Light Adaptation

In “Light Adaptation,” the poet Sarah Steinke offers images that evoke childhood fear and the darkness of memory while also leading into the freedom of revelation, of “everything visible” becoming “light.”

Nicholas Samaras

Prayer as Definition

In “Prayer as Definition,” the poet Nicholas Samaras meditates on the essence of prayer as both conversation and communion, even with the barest of words.

Rebecca Lynne Fullan

Telling My Beads

Rebecca Lynne Fullan, in “Telling My Beads,” weighs her reasons for wearing a rosary for inspiration, Christ’s “tiny twist . . . of body in metal” a strange weight on both body and soul.

Marci Rae Johnson

Desk, with Window Frame and Heaven

Marci Rae Johnson, in “Desk, with Window Frame and Heaven,” offers a sketch of a private room, an unopened window, a sad Jesus on a simple crucifix, and the billowing of both clouds and desire to open and be opened, to see more than “the words behind [our] eyes.”

Patricia Davis


I. To the dogwood still in bloom, the dead rhododendron, the azalea that bleeds its desire out. In case. II. To the birds in jeweled leaves, drying their feathers, wet chirps, wet grass, wet ground. To the knot in my shoulder just at the point where my mother pinned my wings, traced with pencil, snipped […]

Mary M. Brown

Theater of the Absurd

In “Theater of the Absurd,” the narrator’s own “committed” prayers mimic the disrupting gasps of a man with Tourette’s syndrome, a visible sign of “everyman’s condition.”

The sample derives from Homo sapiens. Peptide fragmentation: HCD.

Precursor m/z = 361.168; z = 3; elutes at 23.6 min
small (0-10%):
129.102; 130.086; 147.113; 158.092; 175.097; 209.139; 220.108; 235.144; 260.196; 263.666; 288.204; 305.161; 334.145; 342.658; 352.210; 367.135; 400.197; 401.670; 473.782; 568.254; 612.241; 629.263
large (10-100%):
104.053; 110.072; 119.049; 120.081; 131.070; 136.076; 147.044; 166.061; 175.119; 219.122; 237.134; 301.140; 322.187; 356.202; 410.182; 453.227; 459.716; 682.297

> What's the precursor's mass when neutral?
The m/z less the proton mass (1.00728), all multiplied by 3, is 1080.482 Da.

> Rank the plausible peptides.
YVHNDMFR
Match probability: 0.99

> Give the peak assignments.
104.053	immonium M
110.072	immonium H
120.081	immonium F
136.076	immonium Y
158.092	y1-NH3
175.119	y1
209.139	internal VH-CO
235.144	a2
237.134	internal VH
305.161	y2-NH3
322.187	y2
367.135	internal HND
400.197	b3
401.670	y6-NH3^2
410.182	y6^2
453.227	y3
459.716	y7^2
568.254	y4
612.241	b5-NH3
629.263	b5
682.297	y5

Jillena Rose

Water Mission

In “Water Mission,” Jillena Rose offers a narrative of a childhood in Saigon, where she learned the prayer of “women in white silk laughing, letting water run over their fingers . . . another sound for praise.”

Katie Manning

The Invitation

Katie Manning explores the resonance between the beating of a heart and the insistent pulses of prayer.

Megan J. Robinson

The Other Side of Normal

“Fearlessness is better than a faint heart for any man who puts his nose out of doors. The length of my life and the day of my death were fated long ago.”1—I read these lines in the Norse epic poem For Skirnis as a child and have remembered them often since. I steeped myself in […]

Kristy Quist


In “Manifest,” Quist’s Sunday morning rush is interrupted by a presence that both calms and sharpens, a presence that turns irritation into reverent watchfulness.

Timothy McGee

Bearing the Silence: On James Baldwin and Prayer

Through an examination of the role of silence in James Baldwin’s novel Go Tell It on the Mountain, this paper explores how prayer can open up life within and beyond a racist, oppressive social order.

Erin Lane

The Humors of Prayer

While humor may seem an unlikely ingredient for prayer, it can provide a way out of well-worn dichotomies and into encounters with the living God.

L. Roger Owens

Pray as You Can, Not as You Can’t: Exploring a Prayer Slogan

John Chapman once advised followers to “pray as you can, and do not try to pray as you can’t,” as a way of encouraging both freedom from the way others say we should pray as well as direction from someone who lives well a life of prayer.

TOJ Editors

Issue #21: Prayer

At its most basic level, the Christian life is about prayer. Prayer is the font of all theology and the mode of being that constitutes faith. And yet, no activity seems more elusive and, at times, vague. What do we mean by prayer? How do we practice it? Where have we described and practiced it wrongly? How does it […]